When a University of Cambridge student is arrested after punching another and attacking a couple of bouncers, one might be forgiven for thinking it just another example of our fiery and spirited radical young undergraduates.
But this was no political protest. The young woman in question had simply lost her temper after being defeated in an end-of-term jelly-wrestling contest, and the only spirit came in the form of a bottle of Lambrini, a drink marketed as "a celebration of being female, carefree, and up for some fun", which the bouncers had tried to confiscate.
If it appears that the only parties today's students are interested in are the ones with loud music and lots of booze, the 2005 British Election Study would seem to support this. It shows that students are less likely to vote than the general population.
The ones who do take the trouble to vote can, however, provide a pretty good indication of the political landscape of the future. A new poll by Opinionpanel of the political views of the student population over the four years from before the last general election until now reveals that it is the non-threatening, free-thinking Liberal Democrats that are the party of choice. They have cleverly courted the student vote, emphasising their commitment to improving students' finances - they pledged to scrap tuition fees at the last general election, although that policy is now under review - and are the only party that does better among students than among the electorate at large.
Today's undergraduates are concerned more with getting good jobs than with political posturing - and why shouldn't they be, with all the debt they have accumulated? They want to earn good grades and go on to earn a good living. This bodes well for a future generation of scholars (academics attest that students work harder than ever before and are keener to master their fields) and graduate employees.
If this survey is a guide to voting intentions (and, according to the report's author, Paul Whiteley, professor of government at the University of Essex, although many students' political beliefs are not fully realised, research shows that by the time they reach their mid-twenties most will have fairly well-formed opinions), then the future really is orange.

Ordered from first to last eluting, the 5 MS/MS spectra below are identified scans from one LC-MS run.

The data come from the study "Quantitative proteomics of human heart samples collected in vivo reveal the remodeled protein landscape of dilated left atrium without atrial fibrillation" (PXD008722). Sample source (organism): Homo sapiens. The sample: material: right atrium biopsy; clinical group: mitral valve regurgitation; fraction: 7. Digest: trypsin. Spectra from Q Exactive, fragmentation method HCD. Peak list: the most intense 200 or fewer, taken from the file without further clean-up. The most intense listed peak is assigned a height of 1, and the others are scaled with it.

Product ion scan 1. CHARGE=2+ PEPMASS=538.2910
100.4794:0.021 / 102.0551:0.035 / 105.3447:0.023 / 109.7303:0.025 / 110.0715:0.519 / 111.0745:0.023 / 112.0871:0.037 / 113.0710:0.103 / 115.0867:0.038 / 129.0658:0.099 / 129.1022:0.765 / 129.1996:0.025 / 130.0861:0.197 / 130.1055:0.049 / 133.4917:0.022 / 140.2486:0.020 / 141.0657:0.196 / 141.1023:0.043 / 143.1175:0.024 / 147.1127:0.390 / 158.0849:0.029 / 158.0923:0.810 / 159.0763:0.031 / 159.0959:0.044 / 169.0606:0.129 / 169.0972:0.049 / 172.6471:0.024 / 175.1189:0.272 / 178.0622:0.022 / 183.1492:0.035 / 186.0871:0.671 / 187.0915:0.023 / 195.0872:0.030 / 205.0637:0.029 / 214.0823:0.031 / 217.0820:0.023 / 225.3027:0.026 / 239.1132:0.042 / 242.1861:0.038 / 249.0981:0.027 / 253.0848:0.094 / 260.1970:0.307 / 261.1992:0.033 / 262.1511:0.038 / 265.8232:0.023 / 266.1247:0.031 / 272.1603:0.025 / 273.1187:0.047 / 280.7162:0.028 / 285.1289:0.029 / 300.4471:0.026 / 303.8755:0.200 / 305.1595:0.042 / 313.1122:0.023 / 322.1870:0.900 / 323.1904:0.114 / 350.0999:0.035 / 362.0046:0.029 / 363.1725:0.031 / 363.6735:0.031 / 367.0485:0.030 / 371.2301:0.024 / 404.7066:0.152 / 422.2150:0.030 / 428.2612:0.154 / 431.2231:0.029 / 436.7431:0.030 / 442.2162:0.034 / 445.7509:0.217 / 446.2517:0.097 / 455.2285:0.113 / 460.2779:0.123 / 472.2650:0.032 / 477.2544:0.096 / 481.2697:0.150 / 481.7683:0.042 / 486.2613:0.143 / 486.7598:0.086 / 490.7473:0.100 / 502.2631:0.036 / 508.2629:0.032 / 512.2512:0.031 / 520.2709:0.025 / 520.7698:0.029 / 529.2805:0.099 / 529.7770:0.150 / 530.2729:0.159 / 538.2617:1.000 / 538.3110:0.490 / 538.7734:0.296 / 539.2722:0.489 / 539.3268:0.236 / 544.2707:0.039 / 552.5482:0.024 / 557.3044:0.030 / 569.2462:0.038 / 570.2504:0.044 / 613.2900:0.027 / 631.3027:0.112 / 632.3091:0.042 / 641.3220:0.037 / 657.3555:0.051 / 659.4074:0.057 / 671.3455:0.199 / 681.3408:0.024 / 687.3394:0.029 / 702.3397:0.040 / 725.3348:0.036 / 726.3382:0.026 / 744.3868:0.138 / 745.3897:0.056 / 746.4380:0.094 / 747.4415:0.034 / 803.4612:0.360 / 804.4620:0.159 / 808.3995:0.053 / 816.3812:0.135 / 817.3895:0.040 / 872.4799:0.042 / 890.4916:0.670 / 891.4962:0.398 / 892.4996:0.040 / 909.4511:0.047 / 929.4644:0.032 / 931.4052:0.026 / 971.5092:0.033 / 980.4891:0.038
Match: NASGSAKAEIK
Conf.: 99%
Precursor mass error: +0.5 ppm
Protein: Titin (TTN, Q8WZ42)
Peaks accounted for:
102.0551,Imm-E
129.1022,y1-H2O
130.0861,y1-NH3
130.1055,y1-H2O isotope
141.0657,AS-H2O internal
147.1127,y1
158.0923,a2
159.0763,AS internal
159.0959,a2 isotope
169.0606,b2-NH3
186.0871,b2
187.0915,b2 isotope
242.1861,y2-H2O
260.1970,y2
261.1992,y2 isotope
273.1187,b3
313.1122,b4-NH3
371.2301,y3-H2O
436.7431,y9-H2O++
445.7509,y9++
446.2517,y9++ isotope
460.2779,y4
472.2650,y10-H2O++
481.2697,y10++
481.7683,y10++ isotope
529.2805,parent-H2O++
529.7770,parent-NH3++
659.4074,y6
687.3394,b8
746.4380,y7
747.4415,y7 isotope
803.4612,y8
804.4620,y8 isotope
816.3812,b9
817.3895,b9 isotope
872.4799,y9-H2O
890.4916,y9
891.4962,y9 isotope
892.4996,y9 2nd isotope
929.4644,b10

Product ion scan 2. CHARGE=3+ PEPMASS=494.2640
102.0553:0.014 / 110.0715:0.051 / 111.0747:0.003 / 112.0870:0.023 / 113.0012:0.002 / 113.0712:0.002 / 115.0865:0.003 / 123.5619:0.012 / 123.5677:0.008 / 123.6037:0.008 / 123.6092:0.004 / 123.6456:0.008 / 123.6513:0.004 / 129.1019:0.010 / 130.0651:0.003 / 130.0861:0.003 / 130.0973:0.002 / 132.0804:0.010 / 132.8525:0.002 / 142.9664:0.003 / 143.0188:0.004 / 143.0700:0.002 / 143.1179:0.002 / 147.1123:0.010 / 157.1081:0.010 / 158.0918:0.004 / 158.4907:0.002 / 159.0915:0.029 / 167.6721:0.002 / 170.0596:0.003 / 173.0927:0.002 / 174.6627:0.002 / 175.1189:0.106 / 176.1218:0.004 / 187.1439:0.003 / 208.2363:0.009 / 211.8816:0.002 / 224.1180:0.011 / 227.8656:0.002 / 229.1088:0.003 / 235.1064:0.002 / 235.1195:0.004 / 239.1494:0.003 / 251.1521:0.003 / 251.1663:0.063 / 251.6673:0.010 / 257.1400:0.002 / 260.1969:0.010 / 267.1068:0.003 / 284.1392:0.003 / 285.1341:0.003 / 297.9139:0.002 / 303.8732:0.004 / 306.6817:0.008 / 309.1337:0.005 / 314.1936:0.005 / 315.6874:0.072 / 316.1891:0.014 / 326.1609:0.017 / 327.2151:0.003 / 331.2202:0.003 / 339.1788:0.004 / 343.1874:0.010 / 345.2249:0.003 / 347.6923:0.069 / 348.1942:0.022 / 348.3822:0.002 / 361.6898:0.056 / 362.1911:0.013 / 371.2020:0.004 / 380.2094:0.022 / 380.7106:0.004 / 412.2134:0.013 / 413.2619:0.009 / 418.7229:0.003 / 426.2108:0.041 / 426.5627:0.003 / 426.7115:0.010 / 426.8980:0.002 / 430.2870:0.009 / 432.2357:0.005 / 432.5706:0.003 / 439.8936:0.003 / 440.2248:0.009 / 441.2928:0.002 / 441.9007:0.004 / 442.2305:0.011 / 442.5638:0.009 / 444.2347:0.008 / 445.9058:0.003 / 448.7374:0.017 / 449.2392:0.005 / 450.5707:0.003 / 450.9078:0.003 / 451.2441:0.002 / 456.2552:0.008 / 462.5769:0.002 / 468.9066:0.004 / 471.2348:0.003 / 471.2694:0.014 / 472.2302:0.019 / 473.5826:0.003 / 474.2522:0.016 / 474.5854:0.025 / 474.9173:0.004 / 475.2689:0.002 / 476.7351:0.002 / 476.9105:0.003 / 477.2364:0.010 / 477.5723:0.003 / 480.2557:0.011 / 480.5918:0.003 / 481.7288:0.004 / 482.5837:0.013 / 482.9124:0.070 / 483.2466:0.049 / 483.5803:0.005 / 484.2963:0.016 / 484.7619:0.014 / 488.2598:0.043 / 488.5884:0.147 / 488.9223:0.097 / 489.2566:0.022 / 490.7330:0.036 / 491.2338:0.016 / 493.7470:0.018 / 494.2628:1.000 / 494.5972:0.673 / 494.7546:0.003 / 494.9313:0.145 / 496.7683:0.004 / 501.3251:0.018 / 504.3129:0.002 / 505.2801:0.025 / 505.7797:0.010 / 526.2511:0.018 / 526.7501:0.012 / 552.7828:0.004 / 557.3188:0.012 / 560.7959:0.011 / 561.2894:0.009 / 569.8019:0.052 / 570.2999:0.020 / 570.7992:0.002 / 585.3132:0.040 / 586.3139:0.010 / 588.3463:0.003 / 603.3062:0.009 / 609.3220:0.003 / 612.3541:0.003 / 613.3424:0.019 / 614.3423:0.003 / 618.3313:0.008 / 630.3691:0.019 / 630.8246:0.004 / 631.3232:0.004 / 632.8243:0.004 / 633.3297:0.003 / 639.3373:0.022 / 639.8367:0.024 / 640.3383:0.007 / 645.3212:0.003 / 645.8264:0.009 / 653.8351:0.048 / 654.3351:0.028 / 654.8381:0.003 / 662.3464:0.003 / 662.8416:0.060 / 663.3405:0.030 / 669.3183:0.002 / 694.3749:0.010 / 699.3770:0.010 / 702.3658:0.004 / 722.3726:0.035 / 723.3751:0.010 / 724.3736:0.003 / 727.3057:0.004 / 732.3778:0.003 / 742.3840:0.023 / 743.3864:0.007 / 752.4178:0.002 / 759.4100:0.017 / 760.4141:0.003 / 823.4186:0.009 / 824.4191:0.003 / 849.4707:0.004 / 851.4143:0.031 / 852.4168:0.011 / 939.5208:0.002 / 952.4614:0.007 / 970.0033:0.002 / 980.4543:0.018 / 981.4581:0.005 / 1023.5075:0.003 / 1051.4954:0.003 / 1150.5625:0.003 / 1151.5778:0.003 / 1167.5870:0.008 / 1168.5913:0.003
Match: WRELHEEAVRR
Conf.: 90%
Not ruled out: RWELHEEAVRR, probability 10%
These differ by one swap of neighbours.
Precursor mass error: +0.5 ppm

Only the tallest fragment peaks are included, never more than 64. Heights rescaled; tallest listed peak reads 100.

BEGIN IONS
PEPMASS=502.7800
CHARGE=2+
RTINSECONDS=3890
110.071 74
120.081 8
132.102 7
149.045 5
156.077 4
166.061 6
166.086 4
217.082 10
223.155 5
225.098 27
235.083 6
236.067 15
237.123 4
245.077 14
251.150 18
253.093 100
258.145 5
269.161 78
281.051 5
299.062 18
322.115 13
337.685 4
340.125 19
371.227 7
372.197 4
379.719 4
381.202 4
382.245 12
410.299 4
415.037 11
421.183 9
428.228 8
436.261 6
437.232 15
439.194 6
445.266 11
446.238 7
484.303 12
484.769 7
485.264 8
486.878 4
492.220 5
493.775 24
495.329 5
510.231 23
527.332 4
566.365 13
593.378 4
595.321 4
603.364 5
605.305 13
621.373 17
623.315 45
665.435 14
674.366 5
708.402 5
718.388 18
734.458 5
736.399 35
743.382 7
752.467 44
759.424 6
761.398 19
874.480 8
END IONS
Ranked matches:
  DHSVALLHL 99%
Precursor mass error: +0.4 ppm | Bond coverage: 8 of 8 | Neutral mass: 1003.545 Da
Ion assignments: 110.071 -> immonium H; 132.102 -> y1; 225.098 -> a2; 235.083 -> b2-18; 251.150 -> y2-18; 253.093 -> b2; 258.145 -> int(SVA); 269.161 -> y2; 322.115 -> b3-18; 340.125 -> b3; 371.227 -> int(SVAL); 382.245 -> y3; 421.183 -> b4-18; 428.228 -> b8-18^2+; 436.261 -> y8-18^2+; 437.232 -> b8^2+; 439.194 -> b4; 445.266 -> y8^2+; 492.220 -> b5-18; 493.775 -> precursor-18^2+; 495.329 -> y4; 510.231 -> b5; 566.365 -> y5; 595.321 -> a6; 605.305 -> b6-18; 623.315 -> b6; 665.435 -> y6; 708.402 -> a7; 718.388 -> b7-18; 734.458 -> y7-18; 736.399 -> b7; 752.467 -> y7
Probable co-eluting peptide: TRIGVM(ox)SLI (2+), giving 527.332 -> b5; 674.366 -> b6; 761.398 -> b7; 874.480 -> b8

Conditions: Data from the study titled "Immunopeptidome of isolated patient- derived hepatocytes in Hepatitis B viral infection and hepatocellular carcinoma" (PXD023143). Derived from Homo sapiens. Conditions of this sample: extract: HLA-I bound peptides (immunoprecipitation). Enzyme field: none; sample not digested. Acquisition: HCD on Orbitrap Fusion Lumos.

And if today's students are eminently sensible in voting for the party that seeks to improve their conditions, it seems that the new rebels are the Conservatives as they become the party of the smart young politicos angry at the Establishment but keen to make their way into the corridors of power.
Gone are the days when the average young Tory was a spotty 19-year-old with a bow-tie, bad hair and a braying laugh. Some whisper that it is even fashionable to be Conservative. The Daily Mail declared that "Blue is the new black: Why it's suddenly (gasp!) trendy to be Tory" over a story in which Dylan Jones, style commentator and editor of GQ magazine, says voting Conservative used to be as uncool as liking Phil Collins - but not any more.
None of this bodes well for Labour, even if it does boast that famous firebrand "Red" Jack Straw, Secretary of State for Justice, who is known for having been a radical during his undergraduate days. Perhaps in 30 years, we'll look back on some of the current cohort in the same way, for even Mr Straw was known in student political circles for also being hard-working and ambitious.
And rest assured, the antics of our students can still raise the blood pressure of Middle England, as a reader posting on the Cambridge student story in The Daily Telegraph shows: "If these people are the future politicians, leaders and captains of industry in this country, God help us."
Anyone for jelly-wrestling?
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